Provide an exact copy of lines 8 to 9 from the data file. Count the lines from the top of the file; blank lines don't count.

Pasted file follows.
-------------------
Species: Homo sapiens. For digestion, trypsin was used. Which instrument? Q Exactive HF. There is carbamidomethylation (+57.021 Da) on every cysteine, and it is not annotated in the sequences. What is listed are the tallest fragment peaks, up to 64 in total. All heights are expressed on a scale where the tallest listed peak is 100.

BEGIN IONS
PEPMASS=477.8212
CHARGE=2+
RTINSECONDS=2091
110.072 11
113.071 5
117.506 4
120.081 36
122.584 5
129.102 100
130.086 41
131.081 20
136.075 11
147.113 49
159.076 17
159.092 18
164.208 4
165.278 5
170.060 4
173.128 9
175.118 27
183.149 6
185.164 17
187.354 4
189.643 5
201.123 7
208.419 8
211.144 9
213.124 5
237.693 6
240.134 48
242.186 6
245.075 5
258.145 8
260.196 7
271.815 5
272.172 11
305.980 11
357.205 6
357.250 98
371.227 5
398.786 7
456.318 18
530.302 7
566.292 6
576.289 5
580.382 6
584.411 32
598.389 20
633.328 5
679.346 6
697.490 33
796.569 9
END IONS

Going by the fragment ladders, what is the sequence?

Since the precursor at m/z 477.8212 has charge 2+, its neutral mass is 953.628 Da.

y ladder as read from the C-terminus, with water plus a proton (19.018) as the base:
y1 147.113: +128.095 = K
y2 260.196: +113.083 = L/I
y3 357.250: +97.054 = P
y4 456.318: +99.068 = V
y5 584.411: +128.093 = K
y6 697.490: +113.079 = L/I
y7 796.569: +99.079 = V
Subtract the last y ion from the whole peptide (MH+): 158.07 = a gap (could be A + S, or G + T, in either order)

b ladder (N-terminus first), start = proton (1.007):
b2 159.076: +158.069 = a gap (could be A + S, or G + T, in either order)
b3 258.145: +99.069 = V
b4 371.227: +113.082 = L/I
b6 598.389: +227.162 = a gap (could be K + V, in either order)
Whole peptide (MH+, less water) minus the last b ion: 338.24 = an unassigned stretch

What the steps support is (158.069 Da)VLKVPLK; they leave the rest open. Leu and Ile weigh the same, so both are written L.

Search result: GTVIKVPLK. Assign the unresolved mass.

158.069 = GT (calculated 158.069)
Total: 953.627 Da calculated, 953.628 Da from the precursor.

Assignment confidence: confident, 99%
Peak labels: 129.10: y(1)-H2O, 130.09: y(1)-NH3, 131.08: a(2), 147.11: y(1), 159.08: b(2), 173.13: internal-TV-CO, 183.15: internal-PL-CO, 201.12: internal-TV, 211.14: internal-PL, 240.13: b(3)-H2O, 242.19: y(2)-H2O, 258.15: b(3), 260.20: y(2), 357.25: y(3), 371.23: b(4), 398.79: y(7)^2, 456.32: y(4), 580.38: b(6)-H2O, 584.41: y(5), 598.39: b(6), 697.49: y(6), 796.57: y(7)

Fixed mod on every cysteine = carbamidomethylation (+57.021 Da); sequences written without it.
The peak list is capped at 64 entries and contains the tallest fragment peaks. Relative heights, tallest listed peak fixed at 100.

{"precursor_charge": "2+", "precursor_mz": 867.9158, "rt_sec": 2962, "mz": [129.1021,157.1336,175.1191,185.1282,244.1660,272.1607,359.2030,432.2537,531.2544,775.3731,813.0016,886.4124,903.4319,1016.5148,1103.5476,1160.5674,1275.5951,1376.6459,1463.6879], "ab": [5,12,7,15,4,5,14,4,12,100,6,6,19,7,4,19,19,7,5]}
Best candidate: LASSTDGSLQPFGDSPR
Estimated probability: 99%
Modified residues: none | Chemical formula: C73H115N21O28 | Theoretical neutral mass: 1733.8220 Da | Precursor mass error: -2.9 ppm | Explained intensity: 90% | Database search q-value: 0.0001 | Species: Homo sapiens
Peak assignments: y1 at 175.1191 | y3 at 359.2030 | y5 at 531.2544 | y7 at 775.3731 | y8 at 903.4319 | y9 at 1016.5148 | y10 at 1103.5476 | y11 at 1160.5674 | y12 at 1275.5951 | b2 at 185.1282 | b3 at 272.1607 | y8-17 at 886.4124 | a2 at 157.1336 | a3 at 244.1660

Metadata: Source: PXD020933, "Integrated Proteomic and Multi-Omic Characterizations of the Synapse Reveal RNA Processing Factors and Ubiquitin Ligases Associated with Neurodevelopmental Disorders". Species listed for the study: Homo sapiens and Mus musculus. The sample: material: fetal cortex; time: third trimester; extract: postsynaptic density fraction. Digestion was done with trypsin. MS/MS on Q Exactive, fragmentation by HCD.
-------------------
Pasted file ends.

117.506 4
120.081 36